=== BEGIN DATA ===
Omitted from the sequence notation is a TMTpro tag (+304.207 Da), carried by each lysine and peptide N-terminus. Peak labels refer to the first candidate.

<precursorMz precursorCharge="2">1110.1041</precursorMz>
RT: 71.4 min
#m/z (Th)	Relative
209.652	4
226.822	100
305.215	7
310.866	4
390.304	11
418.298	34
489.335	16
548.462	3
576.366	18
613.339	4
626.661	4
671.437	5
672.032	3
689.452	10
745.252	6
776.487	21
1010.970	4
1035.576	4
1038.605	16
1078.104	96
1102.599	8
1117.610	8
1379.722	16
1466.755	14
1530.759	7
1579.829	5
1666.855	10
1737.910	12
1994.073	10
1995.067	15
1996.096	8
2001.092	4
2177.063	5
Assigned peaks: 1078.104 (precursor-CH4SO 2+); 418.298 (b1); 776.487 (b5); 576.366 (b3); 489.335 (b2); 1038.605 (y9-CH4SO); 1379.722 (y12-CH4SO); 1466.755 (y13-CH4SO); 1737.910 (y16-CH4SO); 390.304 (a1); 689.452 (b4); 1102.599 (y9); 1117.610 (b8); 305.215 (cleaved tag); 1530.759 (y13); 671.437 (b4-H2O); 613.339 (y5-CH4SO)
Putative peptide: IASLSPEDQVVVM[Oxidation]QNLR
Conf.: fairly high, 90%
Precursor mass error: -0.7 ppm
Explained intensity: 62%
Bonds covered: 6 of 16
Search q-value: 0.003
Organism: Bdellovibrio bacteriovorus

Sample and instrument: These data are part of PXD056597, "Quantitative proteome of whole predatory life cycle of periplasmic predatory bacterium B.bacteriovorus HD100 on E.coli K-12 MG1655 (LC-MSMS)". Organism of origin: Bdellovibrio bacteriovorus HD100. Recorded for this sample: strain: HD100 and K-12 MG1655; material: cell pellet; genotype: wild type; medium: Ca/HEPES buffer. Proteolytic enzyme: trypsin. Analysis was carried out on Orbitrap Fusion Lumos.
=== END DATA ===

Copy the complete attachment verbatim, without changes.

Omitted from the sequence notation is a TMTpro tag (+304.207 Da), carried by each lysine and peptide N-terminus. Peak labels refer to the first candidate.

<precursorMz precursorCharge="2">1110.1041</precursorMz>
RT: 71.4 min
#m/z (Th)	Relative
209.652	4
226.822	100
305.215	7
310.866	4
390.304	11
418.298	34
489.335	16
548.462	3
576.366	18
613.339	4
626.661	4
671.437	5
672.032	3
689.452	10
745.252	6
776.487	21
1010.970	4
1035.576	4
1038.605	16
1078.104	96
1102.599	8
1117.610	8
1379.722	16
1466.755	14
1530.759	7
1579.829	5
1666.855	10
1737.910	12
1994.073	10
1995.067	15
1996.096	8
2001.092	4
2177.063	5
Assigned peaks: 1078.104 (precursor-CH4SO 2+); 418.298 (b1); 776.487 (b5); 576.366 (b3); 489.335 (b2); 1038.605 (y9-CH4SO); 1379.722 (y12-CH4SO); 1466.755 (y13-CH4SO); 1737.910 (y16-CH4SO); 390.304 (a1); 689.452 (b4); 1102.599 (y9); 1117.610 (b8); 305.215 (cleaved tag); 1530.759 (y13); 671.437 (b4-H2O); 613.339 (y5-CH4SO)
Putative peptide: IASLSPEDQVVVM[Oxidation]QNLR
Conf.: fairly high, 90%
Precursor mass error: -0.7 ppm
Explained intensity: 62%
Bonds covered: 6 of 16
Search q-value: 0.003
Organism: Bdellovibrio bacteriovorus

Sample and instrument: These data are part of PXD056597, "Quantitative proteome of whole predatory life cycle of periplasmic predatory bacterium B.bacteriovorus HD100 on E.coli K-12 MG1655 (LC-MSMS)". Organism of origin: Bdellovibrio bacteriovorus HD100. Recorded for this sample: strain: HD100 and K-12 MG1655; material: cell pellet; genotype: wild type; medium: Ca/HEPES buffer. Proteolytic enzyme: trypsin. Analysis was carried out on Orbitrap Fusion Lumos.